The “Holy Grail” of materials science from a theoretical standpoint is to be able to predict the properties of a substance based on its atomic, molecular and chemical composition. Although collectively scientists are firmly committed to the notion that the macroscopic, engineering properties of matter are ultimately determined by their atomistic make up, it may come as a surprise to learn that relating properties such as strength, toughness, density and, indeed, melting and boiling points to the molecular composition of matter remains out of reach today. Indeed, it often takes many decades from the discovery of a new material to its use in the real world. Well known examples of this kind include carbon fibre based materials, light emitting diodes, high temperature superconductors, and carbon based nanowires. Many materials are discovered somewhat serendipitously during experimental investigations. When interesting properties are uncovered, following characterisation of the substance, extensive laboratory work is performed to try to develop a material which can be used in practical applications. There has been very little reliance on theory and computer based modelling and simulation. This is set to change in the future.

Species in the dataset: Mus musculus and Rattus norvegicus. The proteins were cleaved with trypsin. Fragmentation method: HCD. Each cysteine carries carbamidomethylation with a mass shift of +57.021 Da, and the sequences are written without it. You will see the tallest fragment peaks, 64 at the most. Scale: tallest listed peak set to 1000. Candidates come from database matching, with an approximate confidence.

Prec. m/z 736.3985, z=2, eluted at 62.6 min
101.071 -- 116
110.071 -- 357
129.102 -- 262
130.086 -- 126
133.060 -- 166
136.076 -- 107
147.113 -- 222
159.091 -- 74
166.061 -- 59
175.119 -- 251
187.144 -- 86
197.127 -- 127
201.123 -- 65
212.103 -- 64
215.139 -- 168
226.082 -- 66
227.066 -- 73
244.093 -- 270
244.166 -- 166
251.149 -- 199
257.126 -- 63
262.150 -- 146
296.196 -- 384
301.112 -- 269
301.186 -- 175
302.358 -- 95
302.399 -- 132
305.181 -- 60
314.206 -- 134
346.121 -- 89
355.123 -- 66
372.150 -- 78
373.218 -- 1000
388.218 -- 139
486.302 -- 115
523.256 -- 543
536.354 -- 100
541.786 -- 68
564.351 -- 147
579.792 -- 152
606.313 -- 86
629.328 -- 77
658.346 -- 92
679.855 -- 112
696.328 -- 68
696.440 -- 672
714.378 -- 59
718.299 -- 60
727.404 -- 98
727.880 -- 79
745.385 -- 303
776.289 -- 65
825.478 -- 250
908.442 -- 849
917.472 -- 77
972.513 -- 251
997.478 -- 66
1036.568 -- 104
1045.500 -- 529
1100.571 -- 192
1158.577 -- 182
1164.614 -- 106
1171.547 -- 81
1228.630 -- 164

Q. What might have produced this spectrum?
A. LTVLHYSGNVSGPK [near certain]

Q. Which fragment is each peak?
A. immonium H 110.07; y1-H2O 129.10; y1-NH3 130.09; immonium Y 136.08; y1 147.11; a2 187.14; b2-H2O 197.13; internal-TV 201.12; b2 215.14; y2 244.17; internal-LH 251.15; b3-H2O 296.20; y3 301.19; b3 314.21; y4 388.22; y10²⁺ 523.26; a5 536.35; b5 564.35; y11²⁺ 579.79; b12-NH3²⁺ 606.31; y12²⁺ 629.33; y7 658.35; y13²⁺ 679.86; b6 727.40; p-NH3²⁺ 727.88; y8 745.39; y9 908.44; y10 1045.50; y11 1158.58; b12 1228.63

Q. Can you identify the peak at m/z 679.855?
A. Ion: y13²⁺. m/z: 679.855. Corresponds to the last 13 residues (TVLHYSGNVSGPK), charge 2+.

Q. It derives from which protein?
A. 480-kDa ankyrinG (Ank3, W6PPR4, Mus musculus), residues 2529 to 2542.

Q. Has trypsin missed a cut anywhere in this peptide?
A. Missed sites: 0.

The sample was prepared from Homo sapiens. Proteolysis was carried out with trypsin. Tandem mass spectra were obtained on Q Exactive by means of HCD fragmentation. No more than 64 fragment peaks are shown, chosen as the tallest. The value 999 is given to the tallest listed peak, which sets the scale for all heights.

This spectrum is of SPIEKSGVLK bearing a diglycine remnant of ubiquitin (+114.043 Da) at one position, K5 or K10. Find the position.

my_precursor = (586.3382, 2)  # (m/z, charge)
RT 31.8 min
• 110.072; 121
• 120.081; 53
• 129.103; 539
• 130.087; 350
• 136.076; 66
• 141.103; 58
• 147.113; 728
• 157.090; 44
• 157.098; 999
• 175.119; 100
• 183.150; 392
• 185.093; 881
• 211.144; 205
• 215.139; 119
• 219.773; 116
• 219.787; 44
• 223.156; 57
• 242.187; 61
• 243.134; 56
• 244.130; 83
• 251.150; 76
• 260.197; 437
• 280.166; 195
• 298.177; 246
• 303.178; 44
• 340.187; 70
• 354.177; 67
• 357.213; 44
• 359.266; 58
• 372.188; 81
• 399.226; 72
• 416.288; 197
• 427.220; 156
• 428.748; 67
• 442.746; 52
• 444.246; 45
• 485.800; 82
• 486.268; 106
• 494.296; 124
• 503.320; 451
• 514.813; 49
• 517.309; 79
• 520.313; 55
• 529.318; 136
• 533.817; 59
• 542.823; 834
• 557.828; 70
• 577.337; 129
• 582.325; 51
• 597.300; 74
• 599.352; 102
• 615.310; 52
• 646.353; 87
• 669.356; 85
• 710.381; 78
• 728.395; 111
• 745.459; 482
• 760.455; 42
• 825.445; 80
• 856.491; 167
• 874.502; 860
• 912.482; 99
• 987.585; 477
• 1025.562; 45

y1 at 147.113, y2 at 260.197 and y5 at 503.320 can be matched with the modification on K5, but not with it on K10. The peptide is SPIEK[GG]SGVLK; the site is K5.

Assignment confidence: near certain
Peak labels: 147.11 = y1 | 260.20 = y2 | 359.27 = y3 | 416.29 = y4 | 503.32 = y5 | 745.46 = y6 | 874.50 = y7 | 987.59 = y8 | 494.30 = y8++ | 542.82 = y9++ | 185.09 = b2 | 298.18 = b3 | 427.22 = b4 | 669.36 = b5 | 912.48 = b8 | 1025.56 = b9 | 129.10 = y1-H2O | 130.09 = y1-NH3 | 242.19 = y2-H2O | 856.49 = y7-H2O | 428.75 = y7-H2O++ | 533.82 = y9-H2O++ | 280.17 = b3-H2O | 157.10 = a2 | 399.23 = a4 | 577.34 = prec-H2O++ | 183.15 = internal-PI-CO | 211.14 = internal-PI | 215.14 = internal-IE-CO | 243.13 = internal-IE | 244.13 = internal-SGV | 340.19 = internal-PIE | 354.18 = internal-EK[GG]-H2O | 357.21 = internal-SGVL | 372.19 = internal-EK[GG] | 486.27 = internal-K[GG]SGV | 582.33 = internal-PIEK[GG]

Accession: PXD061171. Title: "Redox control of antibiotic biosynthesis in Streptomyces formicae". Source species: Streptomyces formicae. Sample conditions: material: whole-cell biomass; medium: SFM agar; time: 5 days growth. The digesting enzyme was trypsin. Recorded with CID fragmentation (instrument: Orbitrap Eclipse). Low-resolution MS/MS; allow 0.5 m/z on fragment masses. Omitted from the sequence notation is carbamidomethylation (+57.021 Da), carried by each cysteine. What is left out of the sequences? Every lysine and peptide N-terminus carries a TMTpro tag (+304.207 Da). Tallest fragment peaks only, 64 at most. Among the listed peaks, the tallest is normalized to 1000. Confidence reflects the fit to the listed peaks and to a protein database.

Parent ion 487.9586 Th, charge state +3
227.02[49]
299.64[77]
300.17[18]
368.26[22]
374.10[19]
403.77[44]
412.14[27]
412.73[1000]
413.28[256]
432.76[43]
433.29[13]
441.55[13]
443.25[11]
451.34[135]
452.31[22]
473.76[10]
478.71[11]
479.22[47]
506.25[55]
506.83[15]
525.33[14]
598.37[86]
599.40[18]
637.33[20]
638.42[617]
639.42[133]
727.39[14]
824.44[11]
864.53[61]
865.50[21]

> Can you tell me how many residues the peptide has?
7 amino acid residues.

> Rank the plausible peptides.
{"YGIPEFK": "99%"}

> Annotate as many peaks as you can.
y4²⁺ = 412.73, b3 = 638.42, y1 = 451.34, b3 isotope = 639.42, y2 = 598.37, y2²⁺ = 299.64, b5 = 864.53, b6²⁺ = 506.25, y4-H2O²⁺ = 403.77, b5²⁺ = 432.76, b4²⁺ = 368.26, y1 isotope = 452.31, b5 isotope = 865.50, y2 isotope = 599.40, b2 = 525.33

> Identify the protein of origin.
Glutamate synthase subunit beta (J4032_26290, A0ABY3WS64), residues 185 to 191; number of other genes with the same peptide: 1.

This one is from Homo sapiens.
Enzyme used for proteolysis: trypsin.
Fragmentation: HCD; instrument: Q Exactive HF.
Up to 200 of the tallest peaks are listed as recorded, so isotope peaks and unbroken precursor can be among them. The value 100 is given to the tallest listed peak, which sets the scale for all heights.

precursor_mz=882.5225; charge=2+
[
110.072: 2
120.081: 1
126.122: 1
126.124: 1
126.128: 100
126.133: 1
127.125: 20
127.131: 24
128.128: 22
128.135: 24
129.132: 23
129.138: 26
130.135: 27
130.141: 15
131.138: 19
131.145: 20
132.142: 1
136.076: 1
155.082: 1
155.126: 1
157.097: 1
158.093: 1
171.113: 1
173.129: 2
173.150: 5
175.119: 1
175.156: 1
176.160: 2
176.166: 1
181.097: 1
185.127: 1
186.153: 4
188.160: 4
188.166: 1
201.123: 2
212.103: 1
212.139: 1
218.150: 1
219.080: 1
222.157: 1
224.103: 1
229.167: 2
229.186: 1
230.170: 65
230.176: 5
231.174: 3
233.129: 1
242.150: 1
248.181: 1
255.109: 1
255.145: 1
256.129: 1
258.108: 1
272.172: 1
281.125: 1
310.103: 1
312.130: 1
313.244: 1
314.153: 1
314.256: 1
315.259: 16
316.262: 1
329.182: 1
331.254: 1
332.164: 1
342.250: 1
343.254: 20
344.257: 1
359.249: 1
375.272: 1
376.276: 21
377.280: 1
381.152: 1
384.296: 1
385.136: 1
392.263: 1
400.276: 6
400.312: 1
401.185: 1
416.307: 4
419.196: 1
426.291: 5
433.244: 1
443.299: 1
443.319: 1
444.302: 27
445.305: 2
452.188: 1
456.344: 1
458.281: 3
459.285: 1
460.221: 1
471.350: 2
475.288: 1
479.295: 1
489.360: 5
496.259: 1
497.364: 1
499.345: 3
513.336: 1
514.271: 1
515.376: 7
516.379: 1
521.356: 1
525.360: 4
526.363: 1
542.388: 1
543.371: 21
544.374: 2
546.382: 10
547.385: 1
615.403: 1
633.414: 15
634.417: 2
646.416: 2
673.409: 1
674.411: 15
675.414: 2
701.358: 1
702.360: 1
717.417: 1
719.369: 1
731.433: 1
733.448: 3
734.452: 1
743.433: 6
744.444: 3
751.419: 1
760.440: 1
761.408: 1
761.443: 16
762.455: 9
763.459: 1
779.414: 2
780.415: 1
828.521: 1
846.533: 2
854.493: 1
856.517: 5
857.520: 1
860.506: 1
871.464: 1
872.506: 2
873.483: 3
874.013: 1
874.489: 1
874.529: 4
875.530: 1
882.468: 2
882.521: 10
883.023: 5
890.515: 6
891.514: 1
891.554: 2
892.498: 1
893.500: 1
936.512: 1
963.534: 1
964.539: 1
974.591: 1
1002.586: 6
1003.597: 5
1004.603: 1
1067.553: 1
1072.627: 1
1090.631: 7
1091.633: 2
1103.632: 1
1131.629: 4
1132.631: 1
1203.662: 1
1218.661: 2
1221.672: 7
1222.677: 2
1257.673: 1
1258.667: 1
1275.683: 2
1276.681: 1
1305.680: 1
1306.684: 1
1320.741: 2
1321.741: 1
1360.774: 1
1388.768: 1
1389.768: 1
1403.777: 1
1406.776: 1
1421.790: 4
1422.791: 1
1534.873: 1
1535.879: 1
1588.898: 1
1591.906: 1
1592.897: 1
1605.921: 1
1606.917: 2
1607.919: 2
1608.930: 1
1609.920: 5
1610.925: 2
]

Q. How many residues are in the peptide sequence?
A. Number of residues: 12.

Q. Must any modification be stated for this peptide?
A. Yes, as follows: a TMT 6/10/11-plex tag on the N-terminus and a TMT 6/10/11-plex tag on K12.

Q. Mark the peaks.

Our work is based on computational study of composites made up of clays and polymers. Clay minerals have been widely used since antiquity to construct materials such as ceramics and cements. Today, clays are also an essential constituent of paints, paper, rubber and cosmetics. Their widespread use is due in part to their global abundance: they are inexpensive and environmentally friendly. Clays naturally occur as stacks of thin aluminosilicate sheets, with lateral dimensions of about one micron, stacked like a rather disordered pack of cards, with anything between a few sheets and one thousand in any single pile; the separation between the sheets is of the order of a few nanometres.
Since the late 1980s, clays have been combined with synthetic polymers (such as nylon) to produce composite materials with superior thermo-chemical properties. Small amounts of clay (less than 5% by volume fraction) produce composites with substantially enhanced strength, stiffness, low density, fire retardency and barrier properties than the polymer with which they are combined. These properties make such clay-polymer nanocomposites attractive, among other things, for the design of automotive and aerospace components. However, the effectiveness of these composites depends on being able to coax the individual platelets of clay to organise in particular ways within the polymer. Because of our current inability to control these processes, the original promise of such composites has yet to be fully realised. One of these processes, called exfoliation, causes the constituent sheets—which are of order 1nm thick, similar to the separation between the clay layers prior to mixing—to be dispersed uniformly in the polymer matrix. Incomplete exfoliation can significantly reduce the properties from their theoretical maximum. For other applications, in which the clay volume fraction is much higher, one may be interested in the polymers intercalating and encapsulating the clay tactoids, to produce a bricks-and-mortar structure, mimicking the great strength, toughness and durability of naturally occurring materials such as mother of pearl and nacre.